We were craving one more dish, so Shone told us we had to try the steamed chicken and pork belly dumplings (which are also offered pan-fried). I'm not a dumpling stickler or anything, but when it comes to these "pan-Asian" or "Asian-fusion" places, they're nothing to write home about. However, the ones at Macao Trading Co. were quite good -- really good flavor to them (they tasted homemade, not frozen) and not at all salty. Good call on the steamed preparation!
Round two of drinks included Cry Baby (for me, above) -- Leblon cachaça with Dolin dry vermouth, ginger honey syrup, lime juice, and ginger beer; and Westside (for Erin, not pictured) -- Charbay Meyer lemon vodka with mint and fresh lemon juice, shaken and served straight up with a splash of soda. Chances are if there's a drink with ginger beer on the menu, I'll have a compulsion to order it -- I just really like how well it goes in cocktails, and Cry Baby was no exception. The Westside was a very lemony kind of mojito -- very simple but still outstanding. Another set of drinks that we loved!
For dessert, we had fresh malasadas, which are Portuguese-style doughnuts with crème anglaise. They came out super warm and collapsed like fried clouds onto our palates with a little touch of cream. What a perfect way to end a fabulous night!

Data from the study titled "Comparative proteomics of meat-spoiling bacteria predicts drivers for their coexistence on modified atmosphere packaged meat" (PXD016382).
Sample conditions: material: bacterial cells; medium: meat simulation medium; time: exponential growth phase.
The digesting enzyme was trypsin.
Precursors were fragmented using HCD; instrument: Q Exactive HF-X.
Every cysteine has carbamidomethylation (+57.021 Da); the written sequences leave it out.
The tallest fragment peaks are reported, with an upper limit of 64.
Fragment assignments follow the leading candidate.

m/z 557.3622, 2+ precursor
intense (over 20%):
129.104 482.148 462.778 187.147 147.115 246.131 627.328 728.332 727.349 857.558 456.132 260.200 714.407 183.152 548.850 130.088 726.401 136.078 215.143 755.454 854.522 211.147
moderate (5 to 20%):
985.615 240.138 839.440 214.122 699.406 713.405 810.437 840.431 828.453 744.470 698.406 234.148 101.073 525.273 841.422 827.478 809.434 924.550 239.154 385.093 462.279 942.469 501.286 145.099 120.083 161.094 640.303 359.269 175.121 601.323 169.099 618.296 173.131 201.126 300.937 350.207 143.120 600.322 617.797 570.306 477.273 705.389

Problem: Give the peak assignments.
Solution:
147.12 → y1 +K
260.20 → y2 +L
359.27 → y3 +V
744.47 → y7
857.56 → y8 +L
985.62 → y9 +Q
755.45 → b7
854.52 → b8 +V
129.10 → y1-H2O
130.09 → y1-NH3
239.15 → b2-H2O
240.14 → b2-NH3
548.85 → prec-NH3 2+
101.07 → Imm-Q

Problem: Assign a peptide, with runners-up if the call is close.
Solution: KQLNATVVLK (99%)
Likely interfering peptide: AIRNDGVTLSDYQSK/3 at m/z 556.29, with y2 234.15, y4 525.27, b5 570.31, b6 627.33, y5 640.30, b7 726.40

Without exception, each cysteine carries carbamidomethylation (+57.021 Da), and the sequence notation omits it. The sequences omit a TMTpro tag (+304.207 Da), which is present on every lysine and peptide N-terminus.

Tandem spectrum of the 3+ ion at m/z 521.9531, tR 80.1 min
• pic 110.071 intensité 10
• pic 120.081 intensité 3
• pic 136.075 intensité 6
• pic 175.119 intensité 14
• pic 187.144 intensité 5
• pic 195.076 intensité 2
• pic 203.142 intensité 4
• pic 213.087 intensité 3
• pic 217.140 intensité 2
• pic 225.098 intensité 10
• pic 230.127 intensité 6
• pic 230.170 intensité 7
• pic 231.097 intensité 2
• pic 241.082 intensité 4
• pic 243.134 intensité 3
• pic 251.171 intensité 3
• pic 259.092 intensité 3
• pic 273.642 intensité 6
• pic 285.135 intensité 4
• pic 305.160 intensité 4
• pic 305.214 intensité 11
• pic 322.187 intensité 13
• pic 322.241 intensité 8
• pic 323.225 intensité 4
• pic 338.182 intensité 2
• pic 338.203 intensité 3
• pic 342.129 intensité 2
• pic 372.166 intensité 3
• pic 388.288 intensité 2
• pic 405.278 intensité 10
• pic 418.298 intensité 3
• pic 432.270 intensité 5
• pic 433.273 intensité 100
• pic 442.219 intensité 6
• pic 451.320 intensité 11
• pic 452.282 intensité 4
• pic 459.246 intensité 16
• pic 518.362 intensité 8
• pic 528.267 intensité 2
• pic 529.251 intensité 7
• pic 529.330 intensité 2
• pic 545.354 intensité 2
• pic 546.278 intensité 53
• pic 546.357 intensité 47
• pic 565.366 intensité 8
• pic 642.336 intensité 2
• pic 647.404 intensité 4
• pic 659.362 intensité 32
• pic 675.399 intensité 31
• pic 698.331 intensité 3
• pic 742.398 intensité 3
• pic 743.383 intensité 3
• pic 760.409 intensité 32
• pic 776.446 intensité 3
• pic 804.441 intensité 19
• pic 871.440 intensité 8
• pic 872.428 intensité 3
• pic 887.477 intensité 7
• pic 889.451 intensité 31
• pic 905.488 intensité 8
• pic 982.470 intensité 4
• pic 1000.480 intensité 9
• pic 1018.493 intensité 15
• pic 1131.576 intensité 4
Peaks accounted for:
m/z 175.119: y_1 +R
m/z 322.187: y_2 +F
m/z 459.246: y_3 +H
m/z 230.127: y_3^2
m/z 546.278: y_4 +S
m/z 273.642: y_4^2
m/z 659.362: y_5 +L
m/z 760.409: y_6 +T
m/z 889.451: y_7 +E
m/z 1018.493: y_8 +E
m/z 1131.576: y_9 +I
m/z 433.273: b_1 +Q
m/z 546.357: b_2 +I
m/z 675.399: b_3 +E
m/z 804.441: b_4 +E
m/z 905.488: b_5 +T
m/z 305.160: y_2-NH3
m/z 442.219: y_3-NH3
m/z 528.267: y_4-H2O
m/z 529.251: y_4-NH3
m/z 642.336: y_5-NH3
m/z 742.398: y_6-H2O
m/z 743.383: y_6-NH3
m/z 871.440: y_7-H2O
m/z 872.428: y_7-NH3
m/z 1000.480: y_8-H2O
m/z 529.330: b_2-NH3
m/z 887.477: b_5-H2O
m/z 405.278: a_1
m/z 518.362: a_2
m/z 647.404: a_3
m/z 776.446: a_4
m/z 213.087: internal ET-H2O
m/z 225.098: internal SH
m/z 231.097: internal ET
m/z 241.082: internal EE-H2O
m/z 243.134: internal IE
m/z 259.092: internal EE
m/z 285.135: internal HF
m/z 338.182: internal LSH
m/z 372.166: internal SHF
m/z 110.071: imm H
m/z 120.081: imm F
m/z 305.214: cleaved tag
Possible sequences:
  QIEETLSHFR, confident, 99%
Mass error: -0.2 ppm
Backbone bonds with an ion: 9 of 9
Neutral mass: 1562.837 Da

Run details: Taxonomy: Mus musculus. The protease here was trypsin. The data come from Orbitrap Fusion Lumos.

Erin and me at the bar inside Macao Trading Co.
Findings: I'm sure you won't be surprised when I tell you that I've happily placed Macao Trading Co. in my top five favorite cocktail bars in NYC (in good company with here, here, here, and here). The drinks, along with the ambiance, are equally seductive, sultry, and inviting -- it would be really hard to leave here only ordering one drink as they are so refreshing and well-concocted. The food menu isn't anything to scoff about either -- a wide variety of really tasty, quite filling small plates (what we had) as well as a decent selection of more main course sized options. The bartenders are helpful and friendly, making our experience that much better. I think back fondly to that Thursday evening of drinks and bites -- really looking forward to making this a regular haunt! :P
Price point: $14-15 for each cocktail, $9-12 for each small plate, $8 for dessert.
--May 23, 2013
Macao Trading Co.
311 Church Street
New York, NY 10013